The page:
Star Wars VII: The Force Awakens review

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Released exactly nine years, six months, and 28 days after Revenge of the Sith, Star Wars: The Force Awakens is literally the start to a new age.

Directed by JJ Abrams, who also produced Star Trek, Super 8 and Mission Impossible, the film kicks off Disney’s promise to stay true to the original versions of the films, putting in only a few technological new age twists. For example, the new Sith Lord, Kylo Ren’s lightsaber. Electricity clearly bounces off the blade. However, most of these new-age twists are minor enough to go semi-unnoticed in the big picture as a large majority of the film brings back age old names and objects like the TIE fighters, X-Wing fighters, and the legendary Millennium Falcon.

Of course, nothing was better received back onto the big screen than the old characters. Getting a little aged and dusty in the hair, each still received massive amounts of applause from the audience from Leia (now General, not Princess) to C-3P0. Naturally, no one got a warmer welcome back to the screen than Han Solo and his loyal sidekick Chewbacca. As the two leading returners, their presence is felt more in this film than in any from their younger days.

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Lucasfilm Ltd.

In another salute to the past, the newest characters, despite their refreshing new features, personalities and stories, still parallel characters in the past two trilogies. In one character, the path of Anakin seems to be mirrored; while in another, Luke; and still another, Commander Cody. It might be too early to predict all this, so I’ll stop while I think I’m ahead.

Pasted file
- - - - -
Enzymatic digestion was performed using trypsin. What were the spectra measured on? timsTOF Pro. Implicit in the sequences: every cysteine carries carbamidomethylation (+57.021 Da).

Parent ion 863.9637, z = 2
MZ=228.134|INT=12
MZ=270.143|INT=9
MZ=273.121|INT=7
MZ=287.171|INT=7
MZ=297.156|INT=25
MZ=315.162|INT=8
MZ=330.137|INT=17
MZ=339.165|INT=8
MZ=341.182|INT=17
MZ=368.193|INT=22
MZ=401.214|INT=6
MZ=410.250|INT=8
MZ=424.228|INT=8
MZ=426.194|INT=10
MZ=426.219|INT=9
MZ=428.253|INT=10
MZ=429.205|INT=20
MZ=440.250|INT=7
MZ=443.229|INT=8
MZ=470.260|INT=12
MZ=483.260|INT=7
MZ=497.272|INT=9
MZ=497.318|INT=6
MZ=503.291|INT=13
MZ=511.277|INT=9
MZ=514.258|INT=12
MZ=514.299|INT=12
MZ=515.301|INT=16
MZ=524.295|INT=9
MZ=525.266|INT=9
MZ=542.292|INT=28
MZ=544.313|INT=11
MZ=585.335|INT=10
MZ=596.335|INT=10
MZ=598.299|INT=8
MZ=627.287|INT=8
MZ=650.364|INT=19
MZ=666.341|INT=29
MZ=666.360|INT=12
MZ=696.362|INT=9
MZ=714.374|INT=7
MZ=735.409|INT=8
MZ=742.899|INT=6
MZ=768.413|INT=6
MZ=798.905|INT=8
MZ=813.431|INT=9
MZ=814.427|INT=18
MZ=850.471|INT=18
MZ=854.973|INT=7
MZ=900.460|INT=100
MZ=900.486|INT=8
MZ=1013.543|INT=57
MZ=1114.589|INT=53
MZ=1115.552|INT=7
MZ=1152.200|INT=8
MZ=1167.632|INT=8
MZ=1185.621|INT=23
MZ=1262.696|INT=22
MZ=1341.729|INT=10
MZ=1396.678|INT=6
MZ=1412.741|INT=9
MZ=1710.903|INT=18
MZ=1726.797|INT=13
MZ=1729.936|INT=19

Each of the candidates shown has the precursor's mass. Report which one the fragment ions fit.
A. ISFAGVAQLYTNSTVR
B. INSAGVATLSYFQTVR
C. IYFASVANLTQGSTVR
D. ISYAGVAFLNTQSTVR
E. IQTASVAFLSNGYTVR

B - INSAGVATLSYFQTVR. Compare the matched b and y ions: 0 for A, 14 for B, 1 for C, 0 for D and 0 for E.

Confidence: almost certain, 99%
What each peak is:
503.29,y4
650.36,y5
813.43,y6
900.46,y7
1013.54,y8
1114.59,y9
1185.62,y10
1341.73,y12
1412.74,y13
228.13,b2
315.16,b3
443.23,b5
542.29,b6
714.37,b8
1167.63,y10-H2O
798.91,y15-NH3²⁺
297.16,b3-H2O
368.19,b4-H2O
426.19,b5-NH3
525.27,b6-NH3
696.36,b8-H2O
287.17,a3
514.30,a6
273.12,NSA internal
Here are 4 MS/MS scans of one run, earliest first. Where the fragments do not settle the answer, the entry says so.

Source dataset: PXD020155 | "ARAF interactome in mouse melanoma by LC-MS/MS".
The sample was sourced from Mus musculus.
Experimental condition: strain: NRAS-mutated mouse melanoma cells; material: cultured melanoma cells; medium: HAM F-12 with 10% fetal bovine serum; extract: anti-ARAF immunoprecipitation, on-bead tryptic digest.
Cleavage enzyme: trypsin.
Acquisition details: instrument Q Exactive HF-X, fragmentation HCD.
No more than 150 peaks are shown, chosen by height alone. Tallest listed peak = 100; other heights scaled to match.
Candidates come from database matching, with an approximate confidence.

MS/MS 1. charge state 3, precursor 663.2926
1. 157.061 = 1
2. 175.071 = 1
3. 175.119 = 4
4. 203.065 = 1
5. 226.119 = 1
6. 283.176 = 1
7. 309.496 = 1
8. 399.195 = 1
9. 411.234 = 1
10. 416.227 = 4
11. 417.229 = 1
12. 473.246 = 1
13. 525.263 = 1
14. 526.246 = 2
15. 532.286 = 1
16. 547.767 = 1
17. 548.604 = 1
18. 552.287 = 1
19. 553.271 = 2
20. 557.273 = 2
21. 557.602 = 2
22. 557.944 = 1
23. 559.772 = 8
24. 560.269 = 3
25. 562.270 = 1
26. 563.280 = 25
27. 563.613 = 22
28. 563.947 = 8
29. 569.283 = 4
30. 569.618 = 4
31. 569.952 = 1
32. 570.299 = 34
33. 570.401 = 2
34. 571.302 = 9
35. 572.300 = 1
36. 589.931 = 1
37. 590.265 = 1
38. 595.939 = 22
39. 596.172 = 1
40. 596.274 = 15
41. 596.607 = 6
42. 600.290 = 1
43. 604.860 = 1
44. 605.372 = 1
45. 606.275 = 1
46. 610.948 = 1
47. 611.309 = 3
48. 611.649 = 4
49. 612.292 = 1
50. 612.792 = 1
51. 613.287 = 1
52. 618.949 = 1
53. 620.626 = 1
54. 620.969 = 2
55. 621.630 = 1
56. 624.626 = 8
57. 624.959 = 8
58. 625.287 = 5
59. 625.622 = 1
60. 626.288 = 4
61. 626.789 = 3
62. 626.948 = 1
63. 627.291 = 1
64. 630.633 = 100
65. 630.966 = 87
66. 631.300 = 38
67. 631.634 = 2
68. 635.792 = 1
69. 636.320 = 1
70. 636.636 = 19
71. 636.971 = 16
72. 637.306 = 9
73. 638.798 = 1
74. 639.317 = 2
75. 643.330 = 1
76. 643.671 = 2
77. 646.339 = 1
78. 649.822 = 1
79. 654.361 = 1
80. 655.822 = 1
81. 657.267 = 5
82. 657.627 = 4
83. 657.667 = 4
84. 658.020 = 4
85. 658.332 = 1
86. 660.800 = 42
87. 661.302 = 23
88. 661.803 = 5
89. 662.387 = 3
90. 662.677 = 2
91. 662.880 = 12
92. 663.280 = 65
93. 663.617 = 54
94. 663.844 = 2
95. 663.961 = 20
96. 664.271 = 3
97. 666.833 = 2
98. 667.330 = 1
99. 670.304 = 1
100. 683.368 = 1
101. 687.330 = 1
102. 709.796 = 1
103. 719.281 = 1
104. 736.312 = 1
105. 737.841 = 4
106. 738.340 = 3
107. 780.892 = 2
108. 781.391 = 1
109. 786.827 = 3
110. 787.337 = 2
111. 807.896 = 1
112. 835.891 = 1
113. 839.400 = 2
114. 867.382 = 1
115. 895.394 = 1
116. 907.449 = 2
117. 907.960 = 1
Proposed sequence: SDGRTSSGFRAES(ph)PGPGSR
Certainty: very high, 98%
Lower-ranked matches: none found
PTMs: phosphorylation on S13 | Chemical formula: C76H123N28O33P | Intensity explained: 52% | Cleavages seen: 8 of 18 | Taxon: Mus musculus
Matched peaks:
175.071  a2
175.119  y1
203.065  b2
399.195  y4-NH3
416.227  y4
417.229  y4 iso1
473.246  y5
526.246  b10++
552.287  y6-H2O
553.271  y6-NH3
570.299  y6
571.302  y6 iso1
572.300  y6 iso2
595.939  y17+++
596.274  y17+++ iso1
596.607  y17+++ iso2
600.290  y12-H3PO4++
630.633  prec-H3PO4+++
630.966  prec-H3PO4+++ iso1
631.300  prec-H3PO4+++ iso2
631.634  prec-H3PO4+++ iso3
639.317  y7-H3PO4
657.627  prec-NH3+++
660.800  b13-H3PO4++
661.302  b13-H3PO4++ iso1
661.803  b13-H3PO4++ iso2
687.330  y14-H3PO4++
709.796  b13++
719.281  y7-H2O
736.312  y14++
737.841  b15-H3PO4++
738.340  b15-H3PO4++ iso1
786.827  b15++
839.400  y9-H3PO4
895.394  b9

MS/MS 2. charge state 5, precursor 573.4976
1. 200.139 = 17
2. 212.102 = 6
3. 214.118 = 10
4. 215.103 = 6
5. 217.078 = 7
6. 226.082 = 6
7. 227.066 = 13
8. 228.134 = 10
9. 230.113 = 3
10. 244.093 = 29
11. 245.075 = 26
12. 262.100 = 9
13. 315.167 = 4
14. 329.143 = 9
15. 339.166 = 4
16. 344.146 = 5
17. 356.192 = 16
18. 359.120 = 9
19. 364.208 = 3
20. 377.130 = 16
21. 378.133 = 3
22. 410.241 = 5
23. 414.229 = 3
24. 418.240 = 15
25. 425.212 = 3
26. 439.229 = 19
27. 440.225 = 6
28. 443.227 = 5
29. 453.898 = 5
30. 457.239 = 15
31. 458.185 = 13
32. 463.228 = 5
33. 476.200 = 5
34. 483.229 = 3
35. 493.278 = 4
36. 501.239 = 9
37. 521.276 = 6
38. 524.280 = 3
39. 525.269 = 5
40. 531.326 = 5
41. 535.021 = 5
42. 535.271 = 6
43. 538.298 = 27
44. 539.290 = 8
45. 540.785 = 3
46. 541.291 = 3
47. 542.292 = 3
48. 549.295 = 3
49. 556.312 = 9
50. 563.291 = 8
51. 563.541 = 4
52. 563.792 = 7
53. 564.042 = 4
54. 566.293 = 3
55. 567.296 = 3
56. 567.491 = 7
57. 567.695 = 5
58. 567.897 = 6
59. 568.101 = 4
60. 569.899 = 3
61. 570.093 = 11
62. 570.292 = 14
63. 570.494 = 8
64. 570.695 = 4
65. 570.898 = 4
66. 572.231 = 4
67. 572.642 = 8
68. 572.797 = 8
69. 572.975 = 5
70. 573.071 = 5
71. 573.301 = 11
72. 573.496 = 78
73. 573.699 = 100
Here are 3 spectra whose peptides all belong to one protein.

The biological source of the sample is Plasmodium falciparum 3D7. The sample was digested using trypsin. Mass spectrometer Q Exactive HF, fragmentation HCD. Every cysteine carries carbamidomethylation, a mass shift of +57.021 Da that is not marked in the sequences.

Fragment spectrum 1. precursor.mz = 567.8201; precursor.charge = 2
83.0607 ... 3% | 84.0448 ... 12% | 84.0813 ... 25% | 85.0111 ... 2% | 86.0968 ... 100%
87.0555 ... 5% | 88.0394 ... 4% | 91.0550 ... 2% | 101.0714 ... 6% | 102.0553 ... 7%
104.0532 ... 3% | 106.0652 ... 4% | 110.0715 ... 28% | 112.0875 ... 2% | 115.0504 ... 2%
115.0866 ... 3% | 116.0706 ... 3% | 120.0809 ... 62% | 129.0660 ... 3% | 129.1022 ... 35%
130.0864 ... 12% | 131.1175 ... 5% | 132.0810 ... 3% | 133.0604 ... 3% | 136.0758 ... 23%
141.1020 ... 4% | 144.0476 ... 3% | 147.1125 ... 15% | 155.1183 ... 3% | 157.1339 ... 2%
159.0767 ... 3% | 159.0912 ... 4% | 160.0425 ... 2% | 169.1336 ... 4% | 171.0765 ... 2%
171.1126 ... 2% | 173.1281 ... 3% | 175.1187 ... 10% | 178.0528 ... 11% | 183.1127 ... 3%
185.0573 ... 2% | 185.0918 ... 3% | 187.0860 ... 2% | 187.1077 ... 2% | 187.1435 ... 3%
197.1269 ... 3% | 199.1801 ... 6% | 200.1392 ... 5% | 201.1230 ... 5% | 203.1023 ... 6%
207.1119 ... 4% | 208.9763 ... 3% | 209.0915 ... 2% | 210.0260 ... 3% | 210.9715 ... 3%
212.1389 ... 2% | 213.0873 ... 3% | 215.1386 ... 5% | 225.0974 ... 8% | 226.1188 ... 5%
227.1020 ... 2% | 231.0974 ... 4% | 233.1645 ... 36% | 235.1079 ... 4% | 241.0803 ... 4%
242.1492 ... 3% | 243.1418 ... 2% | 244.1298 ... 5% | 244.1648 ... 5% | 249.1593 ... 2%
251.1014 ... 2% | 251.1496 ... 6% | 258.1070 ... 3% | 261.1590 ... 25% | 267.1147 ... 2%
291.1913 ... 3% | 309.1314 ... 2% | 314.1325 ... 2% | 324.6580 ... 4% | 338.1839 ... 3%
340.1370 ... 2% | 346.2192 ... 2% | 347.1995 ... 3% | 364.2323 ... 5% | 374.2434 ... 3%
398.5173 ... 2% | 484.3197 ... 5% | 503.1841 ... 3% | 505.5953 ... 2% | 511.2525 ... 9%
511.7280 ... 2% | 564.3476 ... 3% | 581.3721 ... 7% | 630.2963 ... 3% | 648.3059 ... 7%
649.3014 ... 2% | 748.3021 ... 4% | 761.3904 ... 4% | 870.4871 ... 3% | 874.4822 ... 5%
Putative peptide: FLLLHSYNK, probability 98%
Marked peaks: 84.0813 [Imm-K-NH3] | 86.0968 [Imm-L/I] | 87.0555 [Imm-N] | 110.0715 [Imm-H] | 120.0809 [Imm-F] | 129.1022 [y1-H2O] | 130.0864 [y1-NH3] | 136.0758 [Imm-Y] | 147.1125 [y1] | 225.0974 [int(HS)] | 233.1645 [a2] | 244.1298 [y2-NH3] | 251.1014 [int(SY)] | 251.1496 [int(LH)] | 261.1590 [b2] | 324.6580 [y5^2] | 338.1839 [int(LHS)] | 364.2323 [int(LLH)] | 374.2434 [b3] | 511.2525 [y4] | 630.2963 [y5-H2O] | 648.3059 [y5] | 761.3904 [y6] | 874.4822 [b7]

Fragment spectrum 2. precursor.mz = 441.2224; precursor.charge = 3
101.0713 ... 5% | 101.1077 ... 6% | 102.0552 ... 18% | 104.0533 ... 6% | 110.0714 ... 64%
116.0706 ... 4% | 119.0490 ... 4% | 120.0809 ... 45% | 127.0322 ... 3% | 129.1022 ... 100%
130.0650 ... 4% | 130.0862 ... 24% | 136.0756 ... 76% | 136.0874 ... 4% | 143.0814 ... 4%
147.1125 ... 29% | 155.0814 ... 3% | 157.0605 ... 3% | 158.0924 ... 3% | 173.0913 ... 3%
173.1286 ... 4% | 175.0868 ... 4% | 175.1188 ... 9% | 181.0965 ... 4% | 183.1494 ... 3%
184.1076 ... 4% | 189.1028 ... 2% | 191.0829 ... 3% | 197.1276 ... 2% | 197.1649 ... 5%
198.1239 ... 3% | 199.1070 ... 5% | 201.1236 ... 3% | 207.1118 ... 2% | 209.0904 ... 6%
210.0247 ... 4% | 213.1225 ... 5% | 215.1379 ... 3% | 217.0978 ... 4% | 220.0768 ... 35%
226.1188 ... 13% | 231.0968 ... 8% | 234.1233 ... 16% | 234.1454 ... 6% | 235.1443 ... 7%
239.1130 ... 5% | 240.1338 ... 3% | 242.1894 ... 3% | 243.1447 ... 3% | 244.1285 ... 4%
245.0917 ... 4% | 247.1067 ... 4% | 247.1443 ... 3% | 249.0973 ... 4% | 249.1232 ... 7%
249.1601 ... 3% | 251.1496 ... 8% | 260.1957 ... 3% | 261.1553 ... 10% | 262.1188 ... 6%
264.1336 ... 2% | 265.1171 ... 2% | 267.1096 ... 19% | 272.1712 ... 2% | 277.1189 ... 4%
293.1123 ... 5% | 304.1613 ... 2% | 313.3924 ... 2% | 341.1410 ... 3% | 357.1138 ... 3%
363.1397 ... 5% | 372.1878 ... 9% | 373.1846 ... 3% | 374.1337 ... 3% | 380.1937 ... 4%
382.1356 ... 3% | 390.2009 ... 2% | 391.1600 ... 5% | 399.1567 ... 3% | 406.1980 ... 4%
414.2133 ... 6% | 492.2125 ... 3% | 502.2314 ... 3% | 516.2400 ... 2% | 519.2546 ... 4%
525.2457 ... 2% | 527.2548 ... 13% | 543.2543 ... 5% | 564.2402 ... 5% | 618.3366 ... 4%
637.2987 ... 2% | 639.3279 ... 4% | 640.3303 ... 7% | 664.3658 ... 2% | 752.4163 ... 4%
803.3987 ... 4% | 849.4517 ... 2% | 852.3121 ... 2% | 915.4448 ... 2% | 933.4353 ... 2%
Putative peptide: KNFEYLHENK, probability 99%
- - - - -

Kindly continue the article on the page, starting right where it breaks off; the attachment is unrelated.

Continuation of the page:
In terms of refreshing aspects of the film, though, I must admit my inner feminist was jumping up and down when I saw just how many women were in this film, and not just as extras. Like normal, there were a few female extras, but also minor and major characters as well – each having varying degrees of impact on the film. Even the main character is female! It is incredibly stimulating to see so many females on a set that had originally been almost entirely male-dominated minus a few spots here and there. What impact this new surge of women will have on the story is hard to tell. Overall, Disney’s marketing to the girls is unmistakable through this action.

This newest installment to Star Wars was a success, answering many questions. Yet, it also left quite a few (almost too many) questions, new and old, unanswered. Clearly beckoning viewers to the next film, Disney has elegantly mastered the art of cliff-hangers in this movie. Keep in mind that while I sit here calling Disney’s newest movie a well-done addition to the Star Wars collection, it kills me to say that it is a Disney film and realize that Leia is now a Disney princess. Disney may have created a very good film, but it does not stand up to the quality of the previous mastery of the series and simply does not offer up enough new concepts to achieve my highest praise. Nevertheless Disney has contracted for a total of six movies; giving them five more chances to either match and exceed the productions of Lucas Film or fall on their face. I pray that they they do the first.

Parkway West Pathfinder gives Star Wars: Episode VII: The Force Awakens a 7.5/10.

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